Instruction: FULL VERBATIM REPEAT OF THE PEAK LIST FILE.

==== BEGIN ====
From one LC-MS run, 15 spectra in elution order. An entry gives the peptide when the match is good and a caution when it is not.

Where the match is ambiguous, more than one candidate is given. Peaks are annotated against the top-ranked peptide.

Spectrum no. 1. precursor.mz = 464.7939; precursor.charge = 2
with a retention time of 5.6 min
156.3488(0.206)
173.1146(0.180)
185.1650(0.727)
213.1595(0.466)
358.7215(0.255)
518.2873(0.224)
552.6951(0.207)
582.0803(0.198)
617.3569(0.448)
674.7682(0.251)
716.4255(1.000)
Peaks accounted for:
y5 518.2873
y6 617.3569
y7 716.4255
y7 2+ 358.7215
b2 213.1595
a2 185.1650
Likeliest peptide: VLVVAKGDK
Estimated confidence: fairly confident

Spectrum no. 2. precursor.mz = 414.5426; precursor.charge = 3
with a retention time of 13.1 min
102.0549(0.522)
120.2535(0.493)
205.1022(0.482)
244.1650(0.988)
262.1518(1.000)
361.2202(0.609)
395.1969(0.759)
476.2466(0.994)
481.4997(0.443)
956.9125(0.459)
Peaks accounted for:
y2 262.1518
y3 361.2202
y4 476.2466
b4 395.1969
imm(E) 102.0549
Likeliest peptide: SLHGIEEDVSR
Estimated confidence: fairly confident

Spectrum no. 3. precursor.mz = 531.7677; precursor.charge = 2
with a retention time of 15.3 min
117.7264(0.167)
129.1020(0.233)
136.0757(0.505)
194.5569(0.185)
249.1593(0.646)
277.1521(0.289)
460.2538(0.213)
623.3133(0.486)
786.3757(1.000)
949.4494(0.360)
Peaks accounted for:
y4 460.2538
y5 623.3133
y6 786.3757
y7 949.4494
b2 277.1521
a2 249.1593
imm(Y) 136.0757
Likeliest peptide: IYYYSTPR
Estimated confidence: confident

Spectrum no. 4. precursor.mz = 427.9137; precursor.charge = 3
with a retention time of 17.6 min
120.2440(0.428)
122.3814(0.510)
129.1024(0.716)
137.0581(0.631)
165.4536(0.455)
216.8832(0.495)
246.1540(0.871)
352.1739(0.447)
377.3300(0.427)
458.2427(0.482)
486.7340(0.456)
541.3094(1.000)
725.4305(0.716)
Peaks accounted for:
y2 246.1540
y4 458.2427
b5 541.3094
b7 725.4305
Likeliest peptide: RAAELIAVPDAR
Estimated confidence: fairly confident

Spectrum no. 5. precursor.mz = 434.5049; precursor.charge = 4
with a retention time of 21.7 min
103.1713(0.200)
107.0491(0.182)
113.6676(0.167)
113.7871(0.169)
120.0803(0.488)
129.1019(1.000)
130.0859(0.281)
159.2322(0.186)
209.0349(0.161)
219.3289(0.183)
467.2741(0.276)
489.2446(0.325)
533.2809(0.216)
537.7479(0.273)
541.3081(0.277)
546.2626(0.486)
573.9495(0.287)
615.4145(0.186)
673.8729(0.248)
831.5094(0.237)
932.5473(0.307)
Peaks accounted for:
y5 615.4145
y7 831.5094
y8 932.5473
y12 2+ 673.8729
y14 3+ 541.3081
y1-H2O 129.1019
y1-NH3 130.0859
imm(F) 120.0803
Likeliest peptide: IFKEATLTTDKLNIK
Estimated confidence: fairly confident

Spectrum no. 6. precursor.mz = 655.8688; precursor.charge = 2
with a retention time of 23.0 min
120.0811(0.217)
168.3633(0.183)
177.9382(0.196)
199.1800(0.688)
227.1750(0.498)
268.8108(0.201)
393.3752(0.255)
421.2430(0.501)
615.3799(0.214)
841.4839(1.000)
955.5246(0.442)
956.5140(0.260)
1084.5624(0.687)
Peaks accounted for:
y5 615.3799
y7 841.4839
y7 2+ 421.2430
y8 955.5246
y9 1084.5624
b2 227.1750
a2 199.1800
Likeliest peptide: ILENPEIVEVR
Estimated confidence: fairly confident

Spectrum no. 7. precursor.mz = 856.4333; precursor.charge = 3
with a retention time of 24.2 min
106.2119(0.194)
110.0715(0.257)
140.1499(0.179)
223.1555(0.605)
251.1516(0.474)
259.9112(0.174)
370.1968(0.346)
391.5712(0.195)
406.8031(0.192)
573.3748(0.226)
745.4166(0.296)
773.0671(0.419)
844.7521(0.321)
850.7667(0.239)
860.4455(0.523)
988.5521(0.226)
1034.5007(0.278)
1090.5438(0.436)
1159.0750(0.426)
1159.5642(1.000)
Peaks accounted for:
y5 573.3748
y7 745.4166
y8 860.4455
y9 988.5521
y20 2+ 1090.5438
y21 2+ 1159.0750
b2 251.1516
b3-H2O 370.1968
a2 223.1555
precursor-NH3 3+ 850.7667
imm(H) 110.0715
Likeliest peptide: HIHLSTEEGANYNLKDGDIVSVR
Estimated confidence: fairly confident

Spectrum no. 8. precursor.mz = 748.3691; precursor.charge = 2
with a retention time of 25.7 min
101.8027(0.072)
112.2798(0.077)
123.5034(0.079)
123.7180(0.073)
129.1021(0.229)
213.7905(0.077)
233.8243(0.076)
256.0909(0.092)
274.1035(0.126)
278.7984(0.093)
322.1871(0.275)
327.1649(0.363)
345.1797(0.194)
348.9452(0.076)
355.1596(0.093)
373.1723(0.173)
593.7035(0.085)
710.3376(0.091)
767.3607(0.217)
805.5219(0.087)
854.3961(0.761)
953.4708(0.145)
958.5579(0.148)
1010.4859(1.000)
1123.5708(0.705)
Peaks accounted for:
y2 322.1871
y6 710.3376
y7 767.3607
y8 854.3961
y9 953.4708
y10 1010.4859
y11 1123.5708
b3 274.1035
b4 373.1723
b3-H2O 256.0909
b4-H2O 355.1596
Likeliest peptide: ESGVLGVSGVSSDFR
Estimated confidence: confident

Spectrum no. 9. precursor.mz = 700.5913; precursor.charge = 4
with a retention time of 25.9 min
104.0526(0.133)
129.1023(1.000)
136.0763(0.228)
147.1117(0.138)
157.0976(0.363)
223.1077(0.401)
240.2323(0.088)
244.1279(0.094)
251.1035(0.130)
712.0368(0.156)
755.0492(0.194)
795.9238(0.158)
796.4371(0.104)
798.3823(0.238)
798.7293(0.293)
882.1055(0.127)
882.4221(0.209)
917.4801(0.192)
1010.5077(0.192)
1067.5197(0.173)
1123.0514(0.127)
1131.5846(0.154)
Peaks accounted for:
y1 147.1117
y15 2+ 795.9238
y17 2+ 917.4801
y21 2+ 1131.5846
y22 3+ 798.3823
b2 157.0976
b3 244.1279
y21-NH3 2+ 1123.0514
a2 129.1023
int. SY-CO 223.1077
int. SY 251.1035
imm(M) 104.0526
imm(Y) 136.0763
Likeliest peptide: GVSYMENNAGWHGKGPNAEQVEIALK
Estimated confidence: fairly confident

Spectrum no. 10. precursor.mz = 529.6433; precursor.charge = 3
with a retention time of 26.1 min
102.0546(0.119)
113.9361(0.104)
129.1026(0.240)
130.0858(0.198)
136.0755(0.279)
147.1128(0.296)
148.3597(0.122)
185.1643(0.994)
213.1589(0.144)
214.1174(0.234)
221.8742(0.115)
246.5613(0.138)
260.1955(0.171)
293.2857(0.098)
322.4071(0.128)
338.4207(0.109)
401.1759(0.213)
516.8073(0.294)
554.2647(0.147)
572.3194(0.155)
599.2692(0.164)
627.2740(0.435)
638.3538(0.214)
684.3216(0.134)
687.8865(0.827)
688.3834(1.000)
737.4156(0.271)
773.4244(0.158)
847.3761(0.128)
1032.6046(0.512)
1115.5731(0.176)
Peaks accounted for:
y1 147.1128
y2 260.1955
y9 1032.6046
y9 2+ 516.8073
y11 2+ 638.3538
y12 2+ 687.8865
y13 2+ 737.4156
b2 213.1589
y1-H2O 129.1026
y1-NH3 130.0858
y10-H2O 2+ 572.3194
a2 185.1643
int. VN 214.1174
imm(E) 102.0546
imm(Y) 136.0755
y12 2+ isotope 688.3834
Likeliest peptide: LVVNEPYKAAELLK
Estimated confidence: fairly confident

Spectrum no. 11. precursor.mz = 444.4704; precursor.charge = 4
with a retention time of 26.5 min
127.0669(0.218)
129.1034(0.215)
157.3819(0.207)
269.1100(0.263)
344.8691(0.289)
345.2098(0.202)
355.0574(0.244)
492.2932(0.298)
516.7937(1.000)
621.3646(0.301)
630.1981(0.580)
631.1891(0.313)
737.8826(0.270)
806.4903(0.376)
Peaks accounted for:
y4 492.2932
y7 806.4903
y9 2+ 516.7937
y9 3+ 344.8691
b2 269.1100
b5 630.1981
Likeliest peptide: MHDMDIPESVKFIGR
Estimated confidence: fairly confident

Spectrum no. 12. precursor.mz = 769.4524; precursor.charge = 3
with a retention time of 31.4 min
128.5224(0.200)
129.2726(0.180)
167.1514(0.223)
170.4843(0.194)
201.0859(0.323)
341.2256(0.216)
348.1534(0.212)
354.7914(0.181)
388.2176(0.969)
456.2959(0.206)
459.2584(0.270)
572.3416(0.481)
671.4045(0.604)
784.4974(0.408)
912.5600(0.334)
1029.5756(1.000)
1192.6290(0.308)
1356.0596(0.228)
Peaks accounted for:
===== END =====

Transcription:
From one LC-MS run, 15 spectra in elution order. An entry gives the peptide when the match is good and a caution when it is not.

Where the match is ambiguous, more than one candidate is given. Peaks are annotated against the top-ranked peptide.

Spectrum no. 1. precursor.mz = 464.7939; precursor.charge = 2
with a retention time of 5.6 min
156.3488(0.206)
173.1146(0.180)
185.1650(0.727)
213.1595(0.466)
358.7215(0.255)
518.2873(0.224)
552.6951(0.207)
582.0803(0.198)
617.3569(0.448)
674.7682(0.251)
716.4255(1.000)
Peaks accounted for:
y5 518.2873
y6 617.3569
y7 716.4255
y7 2+ 358.7215
b2 213.1595
a2 185.1650
Likeliest peptide: VLVVAKGDK
Estimated confidence: fairly confident

Spectrum no. 2. precursor.mz = 414.5426; precursor.charge = 3
with a retention time of 13.1 min
102.0549(0.522)
120.2535(0.493)
205.1022(0.482)
244.1650(0.988)
262.1518(1.000)
361.2202(0.609)
395.1969(0.759)
476.2466(0.994)
481.4997(0.443)
956.9125(0.459)
Peaks accounted for:
y2 262.1518
y3 361.2202
y4 476.2466
b4 395.1969
imm(E) 102.0549
Likeliest peptide: SLHGIEEDVSR
Estimated confidence: fairly confident

Spectrum no. 3. precursor.mz = 531.7677; precursor.charge = 2
with a retention time of 15.3 min
117.7264(0.167)
129.1020(0.233)
136.0757(0.505)
194.5569(0.185)
249.1593(0.646)
277.1521(0.289)
460.2538(0.213)
623.3133(0.486)
786.3757(1.000)
949.4494(0.360)
Peaks accounted for:
y4 460.2538
y5 623.3133
y6 786.3757
y7 949.4494
b2 277.1521
a2 249.1593
imm(Y) 136.0757
Likeliest peptide: IYYYSTPR
Estimated confidence: confident

Spectrum no. 4. precursor.mz = 427.9137; precursor.charge = 3
with a retention time of 17.6 min
120.2440(0.428)
122.3814(0.510)
129.1024(0.716)
137.0581(0.631)
165.4536(0.455)
216.8832(0.495)
246.1540(0.871)
352.1739(0.447)
377.3300(0.427)
458.2427(0.482)
486.7340(0.456)
541.3094(1.000)
725.4305(0.716)
Peaks accounted for:
y2 246.1540
y4 458.2427
b5 541.3094
b7 725.4305
Likeliest peptide: RAAELIAVPDAR
Estimated confidence: fairly confident

Spectrum no. 5. precursor.mz = 434.5049; precursor.charge = 4
with a retention time of 21.7 min
103.1713(0.200)
107.0491(0.182)
113.6676(0.167)
113.7871(0.169)
120.0803(0.488)
129.1019(1.000)
130.0859(0.281)
159.2322(0.186)
209.0349(0.161)
219.3289(0.183)
467.2741(0.276)
489.2446(0.325)
533.2809(0.216)
537.7479(0.273)
541.3081(0.277)
546.2626(0.486)
573.9495(0.287)
615.4145(0.186)
673.8729(0.248)
831.5094(0.237)
932.5473(0.307)
Peaks accounted for:
y5 615.4145
y7 831.5094
y8 932.5473
y12 2+ 673.8729
y14 3+ 541.3081
y1-H2O 129.1019
y1-NH3 130.0859
imm(F) 120.0803
Likeliest peptide: IFKEATLTTDKLNIK
Estimated confidence: fairly confident

Spectrum no. 6. precursor.mz = 655.8688; precursor.charge = 2
with a retention time of 23.0 min
120.0811(0.217)
168.3633(0.183)
177.9382(0.196)
199.1800(0.688)
227.1750(0.498)
268.8108(0.201)
393.3752(0.255)
421.2430(0.501)
615.3799(0.214)
841.4839(1.000)
955.5246(0.442)
956.5140(0.260)
1084.5624(0.687)
Peaks accounted for:
y5 615.3799
y7 841.4839
y7 2+ 421.2430
y8 955.5246
y9 1084.5624
b2 227.1750
a2 199.1800
Likeliest peptide: ILENPEIVEVR
Estimated confidence: fairly confident

Spectrum no. 7. precursor.mz = 856.4333; precursor.charge = 3
with a retention time of 24.2 min
106.2119(0.194)
110.0715(0.257)
140.1499(0.179)
223.1555(0.605)
251.1516(0.474)
259.9112(0.174)
370.1968(0.346)
391.5712(0.195)
406.8031(0.192)
573.3748(0.226)
745.4166(0.296)
773.0671(0.419)
844.7521(0.321)
850.7667(0.239)
860.4455(0.523)
988.5521(0.226)
1034.5007(0.278)
1090.5438(0.436)
1159.0750(0.426)
1159.5642(1.000)
Peaks accounted for:
y5 573.3748
y7 745.4166
y8 860.4455
y9 988.5521
y20 2+ 1090.5438
y21 2+ 1159.0750
b2 251.1516
b3-H2O 370.1968
a2 223.1555
precursor-NH3 3+ 850.7667
imm(H) 110.0715
Likeliest peptide: HIHLSTEEGANYNLKDGDIVSVR
Estimated confidence: fairly confident

Spectrum no. 8. precursor.mz = 748.3691; precursor.charge = 2
with a retention time of 25.7 min
101.8027(0.072)
112.2798(0.077)
123.5034(0.079)
123.7180(0.073)
129.1021(0.229)
213.7905(0.077)
233.8243(0.076)
256.0909(0.092)
274.1035(0.126)
278.7984(0.093)
322.1871(0.275)
327.1649(0.363)
345.1797(0.194)
348.9452(0.076)
355.1596(0.093)
373.1723(0.173)
593.7035(0.085)
710.3376(0.091)
767.3607(0.217)
805.5219(0.087)
854.3961(0.761)
953.4708(0.145)
958.5579(0.148)
1010.4859(1.000)
1123.5708(0.705)
Peaks accounted for:
y2 322.1871
y6 710.3376
y7 767.3607
y8 854.3961
y9 953.4708
y10 1010.4859
y11 1123.5708
b3 274.1035
b4 373.1723
b3-H2O 256.0909
b4-H2O 355.1596
Likeliest peptide: ESGVLGVSGVSSDFR
Estimated confidence: confident

Spectrum no. 9. precursor.mz = 700.5913; precursor.charge = 4
with a retention time of 25.9 min
104.0526(0.133)
129.1023(1.000)
136.0763(0.228)
147.1117(0.138)
157.0976(0.363)
223.1077(0.401)
240.2323(0.088)
244.1279(0.094)
251.1035(0.130)
712.0368(0.156)
755.0492(0.194)
795.9238(0.158)
796.4371(0.104)
798.3823(0.238)
798.7293(0.293)
882.1055(0.127)
882.4221(0.209)
917.4801(0.192)
1010.5077(0.192)
1067.5197(0.173)
1123.0514(0.127)
1131.5846(0.154)
Peaks accounted for:
y1 147.1117
y15 2+ 795.9238
y17 2+ 917.4801
y21 2+ 1131.5846
y22 3+ 798.3823
b2 157.0976
b3 244.1279
y21-NH3 2+ 1123.0514
a2 129.1023
int. SY-CO 223.1077
int. SY 251.1035
imm(M) 104.0526
imm(Y) 136.0763
Likeliest peptide: GVSYMENNAGWHGKGPNAEQVEIALK
Estimated confidence: fairly confident

Spectrum no. 10. precursor.mz = 529.6433; precursor.charge = 3
with a retention time of 26.1 min
102.0546(0.119)
113.9361(0.104)
129.1026(0.240)
130.0858(0.198)
136.0755(0.279)
147.1128(0.296)
148.3597(0.122)
185.1643(0.994)
213.1589(0.144)
214.1174(0.234)
221.8742(0.115)
246.5613(0.138)
260.1955(0.171)
293.2857(0.098)
322.4071(0.128)
338.4207(0.109)
401.1759(0.213)
516.8073(0.294)
554.2647(0.147)
572.3194(0.155)
599.2692(0.164)
627.2740(0.435)
638.3538(0.214)
684.3216(0.134)
687.8865(0.827)
688.3834(1.000)
737.4156(0.271)
773.4244(0.158)
847.3761(0.128)
1032.6046(0.512)
1115.5731(0.176)
Peaks accounted for:
y1 147.1128
y2 260.1955
y9 1032.6046
y9 2+ 516.8073
y11 2+ 638.3538
y12 2+ 687.8865
y13 2+ 737.4156
b2 213.1589
y1-H2O 129.1026
y1-NH3 130.0858
y10-H2O 2+ 572.3194
a2 185.1643
int. VN 214.1174
imm(E) 102.0546
imm(Y) 136.0755
y12 2+ isotope 688.3834
Likeliest peptide: LVVNEPYKAAELLK
Estimated confidence: fairly confident

Spectrum no. 11. precursor.mz = 444.4704; precursor.charge = 4
with a retention time of 26.5 min
127.0669(0.218)
129.1034(0.215)
157.3819(0.207)
269.1100(0.263)
344.8691(0.289)
345.2098(0.202)
355.0574(0.244)
492.2932(0.298)
516.7937(1.000)
621.3646(0.301)
630.1981(0.580)
631.1891(0.313)
737.8826(0.270)
806.4903(0.376)
Peaks accounted for:
y4 492.2932
y7 806.4903
y9 2+ 516.7937
y9 3+ 344.8691
b2 269.1100
b5 630.1981
Likeliest peptide: MHDMDIPESVKFIGR
Estimated confidence: fairly confident

Spectrum no. 12. precursor.mz = 769.4524; precursor.charge = 3
with a retention time of 31.4 min
128.5224(0.200)
129.2726(0.180)
167.1514(0.223)
170.4843(0.194)
201.0859(0.323)
341.2256(0.216)
348.1534(0.212)
354.7914(0.181)
388.2176(0.969)
456.2959(0.206)
459.2584(0.270)
572.3416(0.481)
671.4045(0.604)
784.4974(0.408)
912.5600(0.334)
1029.5756(1.000)
1192.6290(0.308)
1356.0596(0.228)
Peaks accounted for: